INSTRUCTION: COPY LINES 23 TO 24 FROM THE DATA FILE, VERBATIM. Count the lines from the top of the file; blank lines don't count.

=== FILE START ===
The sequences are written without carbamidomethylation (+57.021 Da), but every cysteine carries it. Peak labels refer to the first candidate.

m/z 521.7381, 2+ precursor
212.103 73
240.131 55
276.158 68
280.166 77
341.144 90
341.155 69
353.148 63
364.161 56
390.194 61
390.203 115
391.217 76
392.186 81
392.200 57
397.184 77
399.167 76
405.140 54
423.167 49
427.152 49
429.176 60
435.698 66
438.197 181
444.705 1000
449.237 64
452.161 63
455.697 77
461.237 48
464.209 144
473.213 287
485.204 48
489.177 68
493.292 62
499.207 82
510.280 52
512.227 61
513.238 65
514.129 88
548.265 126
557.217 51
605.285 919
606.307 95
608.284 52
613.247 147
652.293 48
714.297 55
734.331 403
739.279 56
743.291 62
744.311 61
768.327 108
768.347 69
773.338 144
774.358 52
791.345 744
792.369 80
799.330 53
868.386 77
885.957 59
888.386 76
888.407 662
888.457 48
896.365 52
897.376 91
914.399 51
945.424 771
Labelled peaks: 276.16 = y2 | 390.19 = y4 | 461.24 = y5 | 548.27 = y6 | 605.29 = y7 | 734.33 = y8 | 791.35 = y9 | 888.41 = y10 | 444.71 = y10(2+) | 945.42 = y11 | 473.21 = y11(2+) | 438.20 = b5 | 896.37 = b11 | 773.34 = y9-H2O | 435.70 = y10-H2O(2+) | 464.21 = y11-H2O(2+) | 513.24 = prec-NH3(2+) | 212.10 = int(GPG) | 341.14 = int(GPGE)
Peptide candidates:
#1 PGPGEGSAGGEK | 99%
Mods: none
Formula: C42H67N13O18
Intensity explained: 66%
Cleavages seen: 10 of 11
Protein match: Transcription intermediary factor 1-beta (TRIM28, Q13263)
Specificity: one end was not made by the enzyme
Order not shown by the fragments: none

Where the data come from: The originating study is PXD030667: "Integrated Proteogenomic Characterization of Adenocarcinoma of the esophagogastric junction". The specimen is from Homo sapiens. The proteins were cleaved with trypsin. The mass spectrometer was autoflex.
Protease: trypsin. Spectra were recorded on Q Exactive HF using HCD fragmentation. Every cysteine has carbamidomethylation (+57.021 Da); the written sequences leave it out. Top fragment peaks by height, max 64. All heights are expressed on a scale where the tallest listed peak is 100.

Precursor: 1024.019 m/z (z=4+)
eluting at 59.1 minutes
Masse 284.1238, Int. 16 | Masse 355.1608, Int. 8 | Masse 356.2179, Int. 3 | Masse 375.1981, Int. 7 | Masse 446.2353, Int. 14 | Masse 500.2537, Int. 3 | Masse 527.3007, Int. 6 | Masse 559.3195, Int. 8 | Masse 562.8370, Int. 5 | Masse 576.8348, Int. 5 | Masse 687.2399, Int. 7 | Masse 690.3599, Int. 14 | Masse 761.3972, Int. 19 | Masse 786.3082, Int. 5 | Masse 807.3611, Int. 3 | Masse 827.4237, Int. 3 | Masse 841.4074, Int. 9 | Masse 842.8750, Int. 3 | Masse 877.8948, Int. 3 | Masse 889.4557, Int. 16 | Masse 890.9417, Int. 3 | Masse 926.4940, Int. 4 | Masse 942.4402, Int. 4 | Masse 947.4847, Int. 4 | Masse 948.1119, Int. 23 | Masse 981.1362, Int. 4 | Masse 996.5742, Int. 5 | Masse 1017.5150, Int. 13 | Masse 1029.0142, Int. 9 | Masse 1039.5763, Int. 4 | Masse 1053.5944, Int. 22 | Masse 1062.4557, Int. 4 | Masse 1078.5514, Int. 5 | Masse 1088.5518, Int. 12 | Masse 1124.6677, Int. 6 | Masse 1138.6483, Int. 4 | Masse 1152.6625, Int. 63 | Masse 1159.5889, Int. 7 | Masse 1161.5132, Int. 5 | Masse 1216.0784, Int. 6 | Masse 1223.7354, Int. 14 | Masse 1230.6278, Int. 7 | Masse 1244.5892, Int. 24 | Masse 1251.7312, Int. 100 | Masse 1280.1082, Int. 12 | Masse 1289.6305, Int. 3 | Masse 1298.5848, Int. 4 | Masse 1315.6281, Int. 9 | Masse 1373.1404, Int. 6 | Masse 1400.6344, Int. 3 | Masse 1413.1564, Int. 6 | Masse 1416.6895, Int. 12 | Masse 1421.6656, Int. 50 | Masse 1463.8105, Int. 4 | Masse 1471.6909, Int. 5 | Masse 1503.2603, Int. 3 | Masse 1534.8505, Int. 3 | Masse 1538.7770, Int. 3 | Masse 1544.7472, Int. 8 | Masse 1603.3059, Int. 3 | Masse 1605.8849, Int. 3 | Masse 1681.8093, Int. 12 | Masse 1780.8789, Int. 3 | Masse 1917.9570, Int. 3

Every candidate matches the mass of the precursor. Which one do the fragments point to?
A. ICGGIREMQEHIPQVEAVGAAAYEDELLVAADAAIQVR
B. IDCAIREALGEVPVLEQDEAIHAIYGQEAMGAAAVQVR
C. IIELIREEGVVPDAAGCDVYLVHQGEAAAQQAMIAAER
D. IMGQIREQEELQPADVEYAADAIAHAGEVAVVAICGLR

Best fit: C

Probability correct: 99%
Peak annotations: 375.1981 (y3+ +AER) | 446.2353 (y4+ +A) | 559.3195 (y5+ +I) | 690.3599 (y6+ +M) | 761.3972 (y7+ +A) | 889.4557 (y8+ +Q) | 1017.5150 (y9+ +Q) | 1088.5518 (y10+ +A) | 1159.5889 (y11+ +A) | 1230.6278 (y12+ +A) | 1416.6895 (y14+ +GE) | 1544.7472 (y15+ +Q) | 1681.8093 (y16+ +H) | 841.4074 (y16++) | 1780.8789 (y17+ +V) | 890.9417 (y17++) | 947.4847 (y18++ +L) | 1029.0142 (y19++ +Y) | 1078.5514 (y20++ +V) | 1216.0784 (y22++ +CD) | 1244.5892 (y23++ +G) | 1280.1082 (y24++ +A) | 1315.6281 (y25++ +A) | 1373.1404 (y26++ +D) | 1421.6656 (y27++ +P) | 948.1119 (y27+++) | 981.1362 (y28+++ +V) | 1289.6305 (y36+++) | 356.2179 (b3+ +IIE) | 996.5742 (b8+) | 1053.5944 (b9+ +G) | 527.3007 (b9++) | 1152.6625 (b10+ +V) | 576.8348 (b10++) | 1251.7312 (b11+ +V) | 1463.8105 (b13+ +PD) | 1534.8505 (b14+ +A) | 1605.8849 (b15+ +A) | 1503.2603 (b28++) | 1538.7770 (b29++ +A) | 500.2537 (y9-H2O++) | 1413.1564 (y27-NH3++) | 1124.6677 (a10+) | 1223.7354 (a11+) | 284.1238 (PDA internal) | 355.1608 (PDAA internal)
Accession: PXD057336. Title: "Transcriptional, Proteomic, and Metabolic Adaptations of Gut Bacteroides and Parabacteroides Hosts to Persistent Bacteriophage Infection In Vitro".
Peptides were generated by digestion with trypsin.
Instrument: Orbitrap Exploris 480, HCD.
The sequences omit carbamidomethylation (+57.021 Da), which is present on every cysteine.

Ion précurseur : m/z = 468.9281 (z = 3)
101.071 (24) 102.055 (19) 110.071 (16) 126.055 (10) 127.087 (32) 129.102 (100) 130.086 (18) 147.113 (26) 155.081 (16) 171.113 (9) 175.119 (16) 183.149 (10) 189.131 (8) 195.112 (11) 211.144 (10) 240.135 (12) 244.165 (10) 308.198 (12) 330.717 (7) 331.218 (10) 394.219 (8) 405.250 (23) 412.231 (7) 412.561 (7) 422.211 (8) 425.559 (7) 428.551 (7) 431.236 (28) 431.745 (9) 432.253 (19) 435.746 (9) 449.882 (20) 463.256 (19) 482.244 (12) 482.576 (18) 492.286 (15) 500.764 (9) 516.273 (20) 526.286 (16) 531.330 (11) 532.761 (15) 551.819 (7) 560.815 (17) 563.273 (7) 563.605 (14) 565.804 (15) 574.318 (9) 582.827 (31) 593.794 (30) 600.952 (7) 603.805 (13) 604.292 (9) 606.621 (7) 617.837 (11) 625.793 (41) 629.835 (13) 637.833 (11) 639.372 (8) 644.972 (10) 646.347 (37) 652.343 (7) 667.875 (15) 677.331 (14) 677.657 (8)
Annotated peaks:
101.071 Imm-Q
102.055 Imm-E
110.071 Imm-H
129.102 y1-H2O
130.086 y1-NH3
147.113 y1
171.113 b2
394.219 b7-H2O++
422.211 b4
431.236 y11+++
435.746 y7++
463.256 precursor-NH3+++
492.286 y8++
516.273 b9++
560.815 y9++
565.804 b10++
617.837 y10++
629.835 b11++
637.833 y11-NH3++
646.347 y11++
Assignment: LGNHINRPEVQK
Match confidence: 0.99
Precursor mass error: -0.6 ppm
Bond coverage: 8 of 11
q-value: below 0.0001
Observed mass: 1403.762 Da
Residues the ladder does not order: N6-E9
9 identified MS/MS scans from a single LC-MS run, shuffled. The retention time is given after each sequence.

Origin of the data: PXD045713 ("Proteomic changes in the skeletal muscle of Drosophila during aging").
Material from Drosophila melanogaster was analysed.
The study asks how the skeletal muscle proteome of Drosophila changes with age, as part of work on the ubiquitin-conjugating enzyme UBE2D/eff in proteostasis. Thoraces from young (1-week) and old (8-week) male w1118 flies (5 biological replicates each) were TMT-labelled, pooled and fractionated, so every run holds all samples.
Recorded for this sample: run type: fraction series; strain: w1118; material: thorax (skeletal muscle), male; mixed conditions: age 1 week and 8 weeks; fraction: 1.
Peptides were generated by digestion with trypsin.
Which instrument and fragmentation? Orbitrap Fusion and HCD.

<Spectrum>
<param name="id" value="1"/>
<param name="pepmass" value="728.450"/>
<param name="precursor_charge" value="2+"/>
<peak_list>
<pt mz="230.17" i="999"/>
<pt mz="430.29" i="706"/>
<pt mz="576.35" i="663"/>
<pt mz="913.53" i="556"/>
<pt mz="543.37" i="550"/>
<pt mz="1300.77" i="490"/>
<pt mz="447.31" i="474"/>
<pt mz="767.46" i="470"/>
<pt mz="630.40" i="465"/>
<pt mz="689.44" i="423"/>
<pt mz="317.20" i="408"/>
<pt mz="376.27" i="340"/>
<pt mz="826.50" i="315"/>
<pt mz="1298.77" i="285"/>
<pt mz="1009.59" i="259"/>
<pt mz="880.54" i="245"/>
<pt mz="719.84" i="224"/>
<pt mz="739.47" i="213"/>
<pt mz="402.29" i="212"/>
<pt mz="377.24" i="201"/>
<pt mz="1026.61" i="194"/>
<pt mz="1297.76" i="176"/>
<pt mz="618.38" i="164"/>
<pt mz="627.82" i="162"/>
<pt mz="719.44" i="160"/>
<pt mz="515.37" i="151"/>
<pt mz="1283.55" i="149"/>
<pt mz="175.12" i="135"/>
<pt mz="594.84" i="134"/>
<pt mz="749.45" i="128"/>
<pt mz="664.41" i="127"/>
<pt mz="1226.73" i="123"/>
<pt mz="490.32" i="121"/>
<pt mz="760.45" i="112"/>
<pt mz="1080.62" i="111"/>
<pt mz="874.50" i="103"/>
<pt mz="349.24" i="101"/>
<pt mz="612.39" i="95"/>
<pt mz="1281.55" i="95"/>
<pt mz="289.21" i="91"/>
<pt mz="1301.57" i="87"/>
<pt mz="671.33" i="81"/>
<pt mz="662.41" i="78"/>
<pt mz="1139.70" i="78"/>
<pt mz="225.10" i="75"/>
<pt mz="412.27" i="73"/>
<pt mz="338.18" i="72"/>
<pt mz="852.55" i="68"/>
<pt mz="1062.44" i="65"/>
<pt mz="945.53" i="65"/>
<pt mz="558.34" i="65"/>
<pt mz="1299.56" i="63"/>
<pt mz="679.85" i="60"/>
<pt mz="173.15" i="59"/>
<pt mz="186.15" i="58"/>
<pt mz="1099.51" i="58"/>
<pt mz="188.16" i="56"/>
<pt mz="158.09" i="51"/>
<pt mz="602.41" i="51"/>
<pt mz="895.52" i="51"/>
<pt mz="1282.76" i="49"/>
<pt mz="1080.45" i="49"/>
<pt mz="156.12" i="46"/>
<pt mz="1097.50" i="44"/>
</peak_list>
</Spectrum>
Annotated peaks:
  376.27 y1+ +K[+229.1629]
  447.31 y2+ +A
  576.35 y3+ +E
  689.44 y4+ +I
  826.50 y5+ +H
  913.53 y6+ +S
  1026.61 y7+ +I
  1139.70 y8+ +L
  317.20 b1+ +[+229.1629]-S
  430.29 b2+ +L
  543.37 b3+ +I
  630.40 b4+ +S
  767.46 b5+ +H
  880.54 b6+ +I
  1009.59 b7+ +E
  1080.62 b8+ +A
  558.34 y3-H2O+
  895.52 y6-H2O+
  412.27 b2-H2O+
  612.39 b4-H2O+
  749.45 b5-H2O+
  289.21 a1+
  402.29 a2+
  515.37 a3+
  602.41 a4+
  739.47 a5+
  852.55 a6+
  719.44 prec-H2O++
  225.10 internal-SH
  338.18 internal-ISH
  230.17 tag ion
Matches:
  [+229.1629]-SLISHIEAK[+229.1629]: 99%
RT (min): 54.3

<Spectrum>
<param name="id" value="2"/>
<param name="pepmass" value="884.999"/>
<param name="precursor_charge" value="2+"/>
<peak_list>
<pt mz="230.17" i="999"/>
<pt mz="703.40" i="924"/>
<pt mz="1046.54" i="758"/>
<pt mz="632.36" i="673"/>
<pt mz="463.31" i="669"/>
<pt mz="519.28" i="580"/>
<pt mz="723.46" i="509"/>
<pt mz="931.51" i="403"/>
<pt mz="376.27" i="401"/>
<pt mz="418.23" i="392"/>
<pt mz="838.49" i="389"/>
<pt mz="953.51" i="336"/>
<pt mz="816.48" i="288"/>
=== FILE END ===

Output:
438.197 181
444.705 1000